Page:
Further reading about my writing struggles: Book Blogging, Sharing Writing, and Other Scary Things // The Future // Begin Again

Monday, May 7, 2018

Review: What to Do When I'm Gone by Suzy Hopkins and Hallie Bateman

What to Do When I'm Gone is a mixture of memoir, providing comfort to those who have recently lost loved ones, and humourous anecdotes and advice just for growing up and life in general. It is (kind of) a graphic novel that includes numbered instructions, written to a daughter by her mother, for what to do after her mother dies. 

What to Do When I'm Gone manages to strike a perfect balance between all aspects, managing to be both touching and funny. When I was reading this book, my grandfather had passed away not that long ago and I was about to graduate, and it somehow was able to address both feelings of loss and anxiety about the future. I wasn’t really sure what to expect going in, but I closed the book feeling calm and at peace, as if I was hugged by my mom. It was such a comforting and enjoyable book to read.

It's a quick read, definitely more of a coffee table or gift book than anything. I would recommend this book as a gift to a loved one, someone who has just suffered a loss, your mother, or just someone who needs some guidance in their life. I think I’m going to keep it on my shelf to reread every now and again.

Monday, April 23, 2018

Review: Land Mammals and Sea Creatures by Jen Neale

I really, really wanted to like this book. The opening scene of the whale beaching hooked me immediately. The description of it was gorgeous and spine-tingling.

Land Mammals and Sea Creatures is set in a small town on an island on the west coast of Canada. It follows Julie, who has just returned to town to take care of her mentally ill father, a veteran who suffers from PTSD. Things really start getting strange, though, when a whale ends up on the shore, a stranger comes to town, and animals start dying everywhere.

The description of animal life coming and going is by far the strength of this book. The uncanny deaths of various animals occur throughout, and the way that Neale is able to portray these gruesome scenes in vivid detail is amazing.

However, I just wasn’t in the right head space for the kind of message this book was trying to get across – it was just too sad and frankly, disgusting, for me to really enjoy. I realize that is the point and if you aren’t quite as sensitive a reader as me you might be awed by how Neale writes a perfect picture of a decaying town infested with the smell of whale rot, and then uses these natural pictures to attempt to say something about grief. For me, at the time I read it, it was just too much about death without really going anywhere beyond that, and I just want more hope in my books at the moment. However, perhaps for someone who needs to come to terms with letting go as Julie and her father do, it would be the book for them.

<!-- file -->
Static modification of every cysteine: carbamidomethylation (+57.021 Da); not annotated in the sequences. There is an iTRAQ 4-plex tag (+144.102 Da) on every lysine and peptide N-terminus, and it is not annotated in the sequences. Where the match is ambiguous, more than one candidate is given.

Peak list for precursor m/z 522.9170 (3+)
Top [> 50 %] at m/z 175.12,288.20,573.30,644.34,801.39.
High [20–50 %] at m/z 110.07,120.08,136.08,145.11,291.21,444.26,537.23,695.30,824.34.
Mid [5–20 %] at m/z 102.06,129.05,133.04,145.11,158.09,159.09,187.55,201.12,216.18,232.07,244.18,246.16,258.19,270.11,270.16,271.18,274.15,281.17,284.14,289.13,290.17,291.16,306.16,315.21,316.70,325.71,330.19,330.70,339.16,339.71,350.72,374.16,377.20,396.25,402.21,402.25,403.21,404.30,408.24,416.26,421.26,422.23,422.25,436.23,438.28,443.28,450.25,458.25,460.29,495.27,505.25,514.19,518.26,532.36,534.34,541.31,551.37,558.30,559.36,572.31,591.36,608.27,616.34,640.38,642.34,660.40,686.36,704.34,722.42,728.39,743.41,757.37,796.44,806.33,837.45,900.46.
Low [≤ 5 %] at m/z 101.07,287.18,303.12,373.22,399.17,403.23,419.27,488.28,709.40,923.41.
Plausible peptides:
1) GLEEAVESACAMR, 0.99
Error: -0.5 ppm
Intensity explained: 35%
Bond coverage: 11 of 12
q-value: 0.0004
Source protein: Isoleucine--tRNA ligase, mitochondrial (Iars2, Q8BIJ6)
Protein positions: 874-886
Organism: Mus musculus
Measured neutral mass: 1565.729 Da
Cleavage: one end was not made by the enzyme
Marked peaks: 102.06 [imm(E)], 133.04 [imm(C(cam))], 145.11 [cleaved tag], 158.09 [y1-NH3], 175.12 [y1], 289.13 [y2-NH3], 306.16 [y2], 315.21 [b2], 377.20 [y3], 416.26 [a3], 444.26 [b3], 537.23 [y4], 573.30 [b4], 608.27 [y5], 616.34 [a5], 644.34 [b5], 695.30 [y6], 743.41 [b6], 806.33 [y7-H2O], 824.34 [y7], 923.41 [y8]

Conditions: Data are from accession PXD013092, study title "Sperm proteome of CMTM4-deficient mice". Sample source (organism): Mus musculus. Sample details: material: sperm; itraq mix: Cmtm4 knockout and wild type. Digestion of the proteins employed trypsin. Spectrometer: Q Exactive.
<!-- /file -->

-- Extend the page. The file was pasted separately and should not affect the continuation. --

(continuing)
Land Mammals and Sea Creatures comes out May 2018 from ECW Press. 

Tuesday, March 27, 2018

Even More Embarrassing Childhood Writing

They say that imitation is the sincerest form of flattery, and often authors try to emulate their favourite authors in their own work. I am no different; since I was a wee little writer I have attempted to write like my favourite authors, both intentionally and completely obliviously. Here are some things I wrote, inspired by authors I've loved. Whether my writing is a fitting tribute to the authors I've admired is up to you to decide.

2008, age 12

All I remember about The Gravesavers by Sheree Fitch is that it was sad and tragic, set on the east coast, and the main character was named after a spice. I thought this was the pinnacle of good writing, so I decided to try my hand at writing a tragic story also with characters named after spices. It was about two sisters named Pepper and Cinnamon whose parents both died, and I called it Allspice. I set it on the coast (that I had never been to), and Cinnamon's nickname was exactly the same as the main character of The Gravesavers. (All the other members of their family were also named after spices.) An excerpt of the first draft of Allspice:

I laughed to myself. I could certainly ace this home economics quiz! It was all about spices. I read the next question.

5. List 5 Spices.

Easy, I thought. I ran through the list of my family member's names.

What would you rather read? An epic about spices-disguised-as-people that I wrote when I was 12, or a lovely story by one of the best Canadian children's authors?

2009, age 14

One of the series that I grew up reading was the inspirational Christian Christy Miller series by Robin Jones Gunn. I still have every single book in the series on my bookshelf, I am not ashamed to say. Those books comforted me like no other books could, so naturally I had to write a series about the adventures of a cute college friend group just like Christy's. The main character's name was Sadie. TOTALLY DIFFERENT. An excerpt: 

19-year-old Sadie Cummings laughed to herself. She couldn't believe after all these years, she still got lost in her daydreams. It was one thing when she was twelve, walking home from school, but now? When she was finished school, and walking to her part-time job in between classes at the University and in between all that going home to feed her cute black kitten, Da Capo? She laughed to herself again, as she was walking up the sidewalk to the bookstore where she worked called Marigold's. After second thought, yes, she could believe she still conjured up daydreams in her waking moments as if she was twelve. After all, she was a writer and she needed all the imagination she could get.